No Open Ports

It started out with me not being able to remote in properly to multiple devices on my home network while I was traveling for work. I got home a week and a half later, thinking I’d probably just need to reboot my DSL router and perhaps a few other network devices and everything would quickly be back to normal.

Well, not so fast. It seems that my trusty and heretofore reliable telephone-company-provided Siemens Speedstream 4200 DSL router had somehow lost it’s configuration data – things like the phone number, the username and the password. I put all of that back in, and everything seemed to return to normal. That is, until I decided to see what would happen if I pulled the power plug. To my chagrin, it suffered yet another total identity crisis. Something must be wrong with it.

Hummm. The DSL installer had given me a second modem just in case the first one didn’t work when he initially got the DSL installed a couple of years ago, a unit designated as Sagem Fast 1704. I pulled it off the shelf and plugged it in to my system. This one is not nearly as user-friendly as the Siemens Speedstream 4200. After an extended amount of wrangling with it I got it working, but I still couldn’t get my remote IP camera, a Loftek CXS 2200 (an excellent inexpensive IP camera by the way) to work. I was doing everything exactly right, and it was still no go. The Loftek IP camera could not connect to the outgoing email server, and no matter what I did I couldn’t remote in to the camera itself from outside of my home network.

After wasting hours trying to determine what I might be doing wrong, I finally got the idea of going to a website where I could scan my home network IP address for open ports, and I immediately discovered what the problem was. Even though I was enabling port forwarding in the Sagem Fast 1704 DSL router, virtually ALL ports were closed. No matter what I did, unless I’m missing something, the ports cannot be opened on this router.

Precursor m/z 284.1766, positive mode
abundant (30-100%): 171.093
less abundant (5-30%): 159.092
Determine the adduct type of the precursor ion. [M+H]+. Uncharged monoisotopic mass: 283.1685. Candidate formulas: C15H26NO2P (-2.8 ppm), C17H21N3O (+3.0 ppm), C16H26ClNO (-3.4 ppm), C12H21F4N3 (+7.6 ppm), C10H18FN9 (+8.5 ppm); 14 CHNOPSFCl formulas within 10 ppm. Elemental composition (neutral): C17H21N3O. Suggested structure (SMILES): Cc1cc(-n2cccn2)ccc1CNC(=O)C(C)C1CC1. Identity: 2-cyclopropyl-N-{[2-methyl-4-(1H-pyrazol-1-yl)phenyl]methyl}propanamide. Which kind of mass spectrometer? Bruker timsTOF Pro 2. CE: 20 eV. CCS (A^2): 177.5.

The moral of the story is if you are having problems with your router and port forwarding, potentially save yourself a bunch of time and go to a site such as http://www.yougetsignal.com/tools/open-ports/ and find out if the ports you are working with are actually open or not.

Additionally, I took advantage of Geek News Central’s DynDNS discount offer and quickly set up an inexpensive account that enables me to easily view my Loftek IP camera without messing around with finding what my dynamic IP home IP address has switched to.  With a camera app on my phone and other mobile devices, I can simply open up the app and always get a live view without having to go through any additional steps.

D-Link Shipping 1,750Mbps Router

If you follow tech news then you may have already heard that there is a new WiFi standard coming.   Today, router maker D-Link began shipping their first product using the 802.11ac standard.  The company claims a staggering 1,750Mbps speed for The Cloud Router 5700 (DIR-865L).

According to reports, the router is “capable of reaching speeds of up to 1,750Mbps speeds when operating in this dual mode, which is made up of 1,300Mbps wireless-AC and 450Mbps wireless-N speeds.”  The router also contains a cloud app that makes it accessible from anywhere in the world.  In addition, there is also an app that allows users to connect a mobile device to the USB port and share data across it.  Finally, there are also four 10/100/1000 ethernet ports for gigabit wired connections.

The new router carries an MSRP of $190 U.S. and is available from various online retailers such as Amazon.  Of course, the router is backwards compatible for all of your current devices.

D-Link Systems, Inc. Amplifi Cloud Router 5700 (DIR-865L)

TP-Link Mini Wireless Routers at The Gadget Show

TP-Link WR702N wireless-n routerTP-Link had a large stand at The Gadget Show Live with a huge range of different products on show. Switches, ADSL modems, wireless routers, IP cameras, Powerline adaptors; you could easily build a complete home IT infrastructure using only TP-Link products.